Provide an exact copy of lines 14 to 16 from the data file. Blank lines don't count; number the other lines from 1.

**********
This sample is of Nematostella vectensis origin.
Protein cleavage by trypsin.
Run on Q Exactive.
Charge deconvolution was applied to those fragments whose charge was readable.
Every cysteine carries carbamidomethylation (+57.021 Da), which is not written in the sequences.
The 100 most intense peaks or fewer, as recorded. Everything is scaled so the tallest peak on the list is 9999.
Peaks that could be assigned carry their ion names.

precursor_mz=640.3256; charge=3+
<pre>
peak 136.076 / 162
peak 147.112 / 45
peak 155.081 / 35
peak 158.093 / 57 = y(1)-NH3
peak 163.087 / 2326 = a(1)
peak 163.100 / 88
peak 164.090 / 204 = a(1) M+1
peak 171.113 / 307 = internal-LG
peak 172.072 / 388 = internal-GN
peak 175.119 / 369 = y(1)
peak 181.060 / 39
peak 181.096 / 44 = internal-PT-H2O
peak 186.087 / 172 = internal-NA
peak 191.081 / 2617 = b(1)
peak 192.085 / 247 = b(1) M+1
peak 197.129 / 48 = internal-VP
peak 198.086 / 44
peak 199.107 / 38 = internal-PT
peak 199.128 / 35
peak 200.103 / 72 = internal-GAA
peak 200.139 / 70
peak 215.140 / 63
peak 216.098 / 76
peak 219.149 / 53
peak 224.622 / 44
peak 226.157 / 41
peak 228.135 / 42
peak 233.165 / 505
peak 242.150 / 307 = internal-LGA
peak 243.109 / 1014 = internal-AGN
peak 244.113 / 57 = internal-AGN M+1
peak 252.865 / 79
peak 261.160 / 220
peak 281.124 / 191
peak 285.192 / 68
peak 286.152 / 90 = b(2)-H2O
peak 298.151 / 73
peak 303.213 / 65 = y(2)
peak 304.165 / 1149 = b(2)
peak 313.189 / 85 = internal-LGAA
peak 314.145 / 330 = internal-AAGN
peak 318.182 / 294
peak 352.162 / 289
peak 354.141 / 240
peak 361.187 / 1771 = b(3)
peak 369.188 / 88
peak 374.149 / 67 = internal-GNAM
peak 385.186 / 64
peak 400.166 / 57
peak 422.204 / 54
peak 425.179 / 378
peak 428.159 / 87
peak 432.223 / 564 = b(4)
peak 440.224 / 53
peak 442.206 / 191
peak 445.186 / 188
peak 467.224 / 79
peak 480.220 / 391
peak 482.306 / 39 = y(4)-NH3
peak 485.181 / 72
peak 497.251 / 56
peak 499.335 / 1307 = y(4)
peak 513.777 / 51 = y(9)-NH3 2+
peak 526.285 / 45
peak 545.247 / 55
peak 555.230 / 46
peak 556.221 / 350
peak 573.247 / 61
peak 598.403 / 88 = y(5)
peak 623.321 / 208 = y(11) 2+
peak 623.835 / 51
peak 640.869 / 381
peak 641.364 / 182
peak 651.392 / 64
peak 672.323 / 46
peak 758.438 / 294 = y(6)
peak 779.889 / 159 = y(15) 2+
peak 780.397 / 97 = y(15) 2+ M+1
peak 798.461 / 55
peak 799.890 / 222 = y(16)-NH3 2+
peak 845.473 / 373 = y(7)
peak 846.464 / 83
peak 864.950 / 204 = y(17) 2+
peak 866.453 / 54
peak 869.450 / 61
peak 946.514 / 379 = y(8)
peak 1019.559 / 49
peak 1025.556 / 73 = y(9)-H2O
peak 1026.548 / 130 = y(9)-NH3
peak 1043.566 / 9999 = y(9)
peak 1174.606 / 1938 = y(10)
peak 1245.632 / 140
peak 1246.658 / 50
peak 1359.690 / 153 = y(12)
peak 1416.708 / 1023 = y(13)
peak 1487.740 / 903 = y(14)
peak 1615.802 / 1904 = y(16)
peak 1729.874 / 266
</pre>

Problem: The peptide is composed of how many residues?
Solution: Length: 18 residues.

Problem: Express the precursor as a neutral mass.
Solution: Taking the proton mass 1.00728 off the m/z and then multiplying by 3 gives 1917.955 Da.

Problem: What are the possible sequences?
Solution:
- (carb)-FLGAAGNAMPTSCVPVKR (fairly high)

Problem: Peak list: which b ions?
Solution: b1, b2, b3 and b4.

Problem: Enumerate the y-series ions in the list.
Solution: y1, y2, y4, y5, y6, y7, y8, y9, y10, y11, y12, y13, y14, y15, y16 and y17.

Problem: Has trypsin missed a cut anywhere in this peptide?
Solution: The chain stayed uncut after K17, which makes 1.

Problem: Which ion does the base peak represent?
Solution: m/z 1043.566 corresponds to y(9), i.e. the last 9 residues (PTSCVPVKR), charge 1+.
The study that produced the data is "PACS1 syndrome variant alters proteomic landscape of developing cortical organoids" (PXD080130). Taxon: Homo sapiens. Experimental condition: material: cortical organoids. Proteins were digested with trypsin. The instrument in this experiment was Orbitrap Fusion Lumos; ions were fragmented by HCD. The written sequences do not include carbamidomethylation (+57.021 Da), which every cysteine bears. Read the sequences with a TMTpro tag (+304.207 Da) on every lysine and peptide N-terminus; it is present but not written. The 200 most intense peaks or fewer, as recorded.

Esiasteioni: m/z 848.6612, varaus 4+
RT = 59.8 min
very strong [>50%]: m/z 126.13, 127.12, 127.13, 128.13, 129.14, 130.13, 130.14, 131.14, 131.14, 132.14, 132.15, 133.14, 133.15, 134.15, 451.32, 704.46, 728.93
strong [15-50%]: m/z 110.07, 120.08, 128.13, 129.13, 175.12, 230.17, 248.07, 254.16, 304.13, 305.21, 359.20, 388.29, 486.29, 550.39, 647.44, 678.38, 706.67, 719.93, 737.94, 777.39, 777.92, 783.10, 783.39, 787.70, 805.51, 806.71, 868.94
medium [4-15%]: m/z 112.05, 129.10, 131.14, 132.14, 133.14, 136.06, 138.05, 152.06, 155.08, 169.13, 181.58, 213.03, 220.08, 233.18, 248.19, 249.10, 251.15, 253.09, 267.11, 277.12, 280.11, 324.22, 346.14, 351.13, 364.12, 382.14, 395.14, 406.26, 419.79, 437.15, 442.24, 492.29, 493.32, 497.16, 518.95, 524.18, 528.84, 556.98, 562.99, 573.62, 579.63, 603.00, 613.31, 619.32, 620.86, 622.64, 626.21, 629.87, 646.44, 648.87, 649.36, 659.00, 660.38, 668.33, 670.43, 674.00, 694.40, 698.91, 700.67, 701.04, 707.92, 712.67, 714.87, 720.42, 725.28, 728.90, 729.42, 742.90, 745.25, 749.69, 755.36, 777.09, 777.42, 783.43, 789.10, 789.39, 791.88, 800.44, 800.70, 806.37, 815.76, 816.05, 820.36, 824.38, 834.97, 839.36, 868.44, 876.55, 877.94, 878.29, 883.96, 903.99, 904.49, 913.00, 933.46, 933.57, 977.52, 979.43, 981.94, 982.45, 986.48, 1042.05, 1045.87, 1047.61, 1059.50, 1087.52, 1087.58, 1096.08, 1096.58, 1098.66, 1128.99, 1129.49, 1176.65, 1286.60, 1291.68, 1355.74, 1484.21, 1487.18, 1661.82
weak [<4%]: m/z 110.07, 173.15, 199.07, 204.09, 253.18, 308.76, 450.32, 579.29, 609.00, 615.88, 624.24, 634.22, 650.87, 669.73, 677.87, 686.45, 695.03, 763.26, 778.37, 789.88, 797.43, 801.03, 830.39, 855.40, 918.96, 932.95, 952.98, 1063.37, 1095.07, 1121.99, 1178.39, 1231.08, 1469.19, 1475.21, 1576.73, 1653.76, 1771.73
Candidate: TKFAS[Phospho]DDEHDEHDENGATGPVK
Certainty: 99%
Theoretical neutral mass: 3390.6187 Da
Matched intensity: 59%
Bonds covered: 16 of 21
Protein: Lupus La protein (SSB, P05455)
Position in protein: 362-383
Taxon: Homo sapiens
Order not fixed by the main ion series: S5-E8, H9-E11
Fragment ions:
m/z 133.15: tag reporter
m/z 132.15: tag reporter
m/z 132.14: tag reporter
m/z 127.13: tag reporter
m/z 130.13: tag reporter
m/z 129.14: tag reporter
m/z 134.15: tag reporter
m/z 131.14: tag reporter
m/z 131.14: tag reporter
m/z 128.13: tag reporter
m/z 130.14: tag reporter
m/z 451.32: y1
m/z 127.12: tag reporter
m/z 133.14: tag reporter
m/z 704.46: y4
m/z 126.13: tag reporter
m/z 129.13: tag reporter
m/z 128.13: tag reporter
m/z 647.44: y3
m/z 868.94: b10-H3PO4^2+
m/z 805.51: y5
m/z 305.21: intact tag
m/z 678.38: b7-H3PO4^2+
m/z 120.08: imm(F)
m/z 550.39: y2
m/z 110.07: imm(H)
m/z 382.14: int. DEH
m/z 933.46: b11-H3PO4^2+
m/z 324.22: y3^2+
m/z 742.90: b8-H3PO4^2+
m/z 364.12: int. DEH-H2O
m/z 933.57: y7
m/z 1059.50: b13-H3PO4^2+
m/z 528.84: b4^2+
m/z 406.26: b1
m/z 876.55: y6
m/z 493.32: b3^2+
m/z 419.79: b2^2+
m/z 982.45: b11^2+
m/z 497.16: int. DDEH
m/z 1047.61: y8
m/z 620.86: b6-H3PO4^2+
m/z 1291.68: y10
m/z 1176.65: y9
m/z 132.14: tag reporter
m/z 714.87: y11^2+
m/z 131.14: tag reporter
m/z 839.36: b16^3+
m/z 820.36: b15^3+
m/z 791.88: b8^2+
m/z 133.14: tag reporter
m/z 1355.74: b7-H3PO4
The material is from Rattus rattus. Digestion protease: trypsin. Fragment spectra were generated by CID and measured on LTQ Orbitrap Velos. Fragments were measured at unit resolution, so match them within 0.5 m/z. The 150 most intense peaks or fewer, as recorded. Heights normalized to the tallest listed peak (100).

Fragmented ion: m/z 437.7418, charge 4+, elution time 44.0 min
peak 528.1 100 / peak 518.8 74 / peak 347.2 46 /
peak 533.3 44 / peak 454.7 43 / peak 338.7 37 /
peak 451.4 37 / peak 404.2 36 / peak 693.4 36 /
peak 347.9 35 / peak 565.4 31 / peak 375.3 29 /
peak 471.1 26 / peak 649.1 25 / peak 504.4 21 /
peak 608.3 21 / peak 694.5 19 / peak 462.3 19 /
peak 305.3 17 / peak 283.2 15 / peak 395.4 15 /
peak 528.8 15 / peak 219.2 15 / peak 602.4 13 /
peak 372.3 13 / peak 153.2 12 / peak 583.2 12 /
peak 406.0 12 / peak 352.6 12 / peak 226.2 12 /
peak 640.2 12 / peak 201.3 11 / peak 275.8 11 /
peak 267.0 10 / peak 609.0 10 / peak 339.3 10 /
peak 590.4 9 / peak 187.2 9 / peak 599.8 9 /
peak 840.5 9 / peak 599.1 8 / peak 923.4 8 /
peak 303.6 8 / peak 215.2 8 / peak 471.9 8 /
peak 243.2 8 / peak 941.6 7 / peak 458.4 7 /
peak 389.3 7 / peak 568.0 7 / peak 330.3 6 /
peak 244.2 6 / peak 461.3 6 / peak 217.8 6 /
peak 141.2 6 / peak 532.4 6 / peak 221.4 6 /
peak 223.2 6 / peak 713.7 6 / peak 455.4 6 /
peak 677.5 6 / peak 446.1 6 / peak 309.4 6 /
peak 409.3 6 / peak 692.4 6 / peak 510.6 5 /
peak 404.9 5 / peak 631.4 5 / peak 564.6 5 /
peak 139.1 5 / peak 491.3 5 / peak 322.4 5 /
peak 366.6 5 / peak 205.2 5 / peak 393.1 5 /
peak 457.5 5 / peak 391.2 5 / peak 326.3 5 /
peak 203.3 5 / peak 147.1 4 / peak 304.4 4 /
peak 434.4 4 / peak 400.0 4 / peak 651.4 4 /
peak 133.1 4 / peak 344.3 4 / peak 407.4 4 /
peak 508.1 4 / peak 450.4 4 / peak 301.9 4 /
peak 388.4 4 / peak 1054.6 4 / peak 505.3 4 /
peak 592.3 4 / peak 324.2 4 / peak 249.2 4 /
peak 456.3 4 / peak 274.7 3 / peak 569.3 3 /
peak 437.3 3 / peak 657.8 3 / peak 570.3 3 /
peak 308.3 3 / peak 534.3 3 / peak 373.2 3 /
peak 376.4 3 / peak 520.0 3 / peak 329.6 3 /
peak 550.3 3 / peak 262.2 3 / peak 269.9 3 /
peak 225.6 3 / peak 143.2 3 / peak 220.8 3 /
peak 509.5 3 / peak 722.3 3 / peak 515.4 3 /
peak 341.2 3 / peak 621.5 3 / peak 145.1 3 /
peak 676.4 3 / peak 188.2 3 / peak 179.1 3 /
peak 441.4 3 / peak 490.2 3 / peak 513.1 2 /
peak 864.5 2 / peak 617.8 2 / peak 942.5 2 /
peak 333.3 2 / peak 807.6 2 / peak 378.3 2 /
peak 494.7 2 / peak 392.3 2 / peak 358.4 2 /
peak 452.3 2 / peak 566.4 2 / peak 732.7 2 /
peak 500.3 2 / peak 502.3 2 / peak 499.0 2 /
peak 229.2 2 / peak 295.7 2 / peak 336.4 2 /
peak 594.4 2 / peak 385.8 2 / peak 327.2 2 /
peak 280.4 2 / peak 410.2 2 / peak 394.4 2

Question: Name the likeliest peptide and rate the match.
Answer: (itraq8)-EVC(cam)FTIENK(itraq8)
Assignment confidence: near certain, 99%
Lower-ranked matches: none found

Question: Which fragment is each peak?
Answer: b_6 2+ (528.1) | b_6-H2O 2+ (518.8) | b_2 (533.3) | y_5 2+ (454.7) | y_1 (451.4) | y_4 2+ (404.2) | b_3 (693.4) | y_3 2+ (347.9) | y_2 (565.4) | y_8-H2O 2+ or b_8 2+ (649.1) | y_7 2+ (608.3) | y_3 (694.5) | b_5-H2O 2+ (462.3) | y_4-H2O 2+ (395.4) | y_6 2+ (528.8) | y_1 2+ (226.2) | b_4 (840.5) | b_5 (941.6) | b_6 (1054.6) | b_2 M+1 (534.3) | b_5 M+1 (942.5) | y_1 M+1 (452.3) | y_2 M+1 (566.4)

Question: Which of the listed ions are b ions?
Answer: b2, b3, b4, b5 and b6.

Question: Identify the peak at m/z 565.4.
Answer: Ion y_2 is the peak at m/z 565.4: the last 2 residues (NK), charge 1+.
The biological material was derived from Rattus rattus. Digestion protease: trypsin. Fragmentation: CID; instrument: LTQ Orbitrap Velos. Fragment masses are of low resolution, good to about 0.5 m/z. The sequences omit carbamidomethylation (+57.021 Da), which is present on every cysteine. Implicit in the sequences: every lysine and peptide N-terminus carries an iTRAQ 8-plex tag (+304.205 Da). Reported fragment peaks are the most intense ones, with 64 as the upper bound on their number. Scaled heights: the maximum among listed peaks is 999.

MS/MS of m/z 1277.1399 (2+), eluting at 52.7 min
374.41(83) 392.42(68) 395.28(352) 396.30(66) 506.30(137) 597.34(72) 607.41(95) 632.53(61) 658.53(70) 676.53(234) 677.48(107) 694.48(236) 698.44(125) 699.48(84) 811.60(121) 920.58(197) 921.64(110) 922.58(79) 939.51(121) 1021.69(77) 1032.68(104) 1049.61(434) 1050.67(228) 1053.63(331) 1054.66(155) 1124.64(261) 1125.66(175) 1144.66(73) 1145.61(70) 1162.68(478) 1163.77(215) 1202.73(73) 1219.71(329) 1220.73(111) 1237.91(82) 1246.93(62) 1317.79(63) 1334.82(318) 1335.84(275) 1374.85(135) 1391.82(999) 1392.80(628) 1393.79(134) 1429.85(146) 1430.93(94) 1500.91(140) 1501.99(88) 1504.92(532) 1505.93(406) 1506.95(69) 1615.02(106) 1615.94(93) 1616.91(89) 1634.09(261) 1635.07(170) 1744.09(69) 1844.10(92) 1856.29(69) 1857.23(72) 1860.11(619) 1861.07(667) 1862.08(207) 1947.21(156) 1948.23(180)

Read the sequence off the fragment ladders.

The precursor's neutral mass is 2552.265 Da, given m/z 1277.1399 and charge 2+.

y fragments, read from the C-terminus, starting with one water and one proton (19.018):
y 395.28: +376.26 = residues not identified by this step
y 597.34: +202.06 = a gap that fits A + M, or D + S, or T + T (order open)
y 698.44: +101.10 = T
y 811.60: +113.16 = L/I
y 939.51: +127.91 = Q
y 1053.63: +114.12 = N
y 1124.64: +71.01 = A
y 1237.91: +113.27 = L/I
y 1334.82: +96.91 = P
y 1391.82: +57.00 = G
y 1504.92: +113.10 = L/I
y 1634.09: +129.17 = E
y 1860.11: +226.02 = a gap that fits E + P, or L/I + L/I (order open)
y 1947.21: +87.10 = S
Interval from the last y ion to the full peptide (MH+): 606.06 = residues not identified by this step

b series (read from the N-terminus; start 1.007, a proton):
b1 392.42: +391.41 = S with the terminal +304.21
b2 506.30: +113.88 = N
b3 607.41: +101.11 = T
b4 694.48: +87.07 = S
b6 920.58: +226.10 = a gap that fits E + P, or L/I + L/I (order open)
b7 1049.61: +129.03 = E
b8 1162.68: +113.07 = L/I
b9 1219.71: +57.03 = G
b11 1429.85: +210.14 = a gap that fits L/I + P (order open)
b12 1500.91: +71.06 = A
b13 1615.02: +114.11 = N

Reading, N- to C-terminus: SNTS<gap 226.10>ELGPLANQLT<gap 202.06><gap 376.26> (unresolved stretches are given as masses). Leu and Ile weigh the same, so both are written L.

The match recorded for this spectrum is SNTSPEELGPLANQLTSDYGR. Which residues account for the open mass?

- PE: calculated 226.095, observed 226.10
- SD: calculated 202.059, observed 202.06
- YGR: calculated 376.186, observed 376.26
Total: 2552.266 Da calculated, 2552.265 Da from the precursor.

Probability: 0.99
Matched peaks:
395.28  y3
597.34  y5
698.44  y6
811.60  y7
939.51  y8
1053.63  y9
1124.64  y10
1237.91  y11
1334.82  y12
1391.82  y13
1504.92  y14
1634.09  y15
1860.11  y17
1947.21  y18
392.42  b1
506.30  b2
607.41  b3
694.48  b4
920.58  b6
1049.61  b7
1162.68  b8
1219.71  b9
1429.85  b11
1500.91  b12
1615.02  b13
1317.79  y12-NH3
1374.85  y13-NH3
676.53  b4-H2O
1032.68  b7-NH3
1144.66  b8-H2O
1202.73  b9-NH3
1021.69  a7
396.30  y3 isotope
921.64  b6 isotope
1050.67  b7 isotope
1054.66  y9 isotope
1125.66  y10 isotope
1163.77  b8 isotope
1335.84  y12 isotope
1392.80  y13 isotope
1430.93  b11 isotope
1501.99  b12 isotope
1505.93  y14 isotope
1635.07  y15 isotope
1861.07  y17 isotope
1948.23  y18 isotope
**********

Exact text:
peak 163.087 / 2326 = a(1)
peak 163.100 / 88
peak 164.090 / 204 = a(1) M+1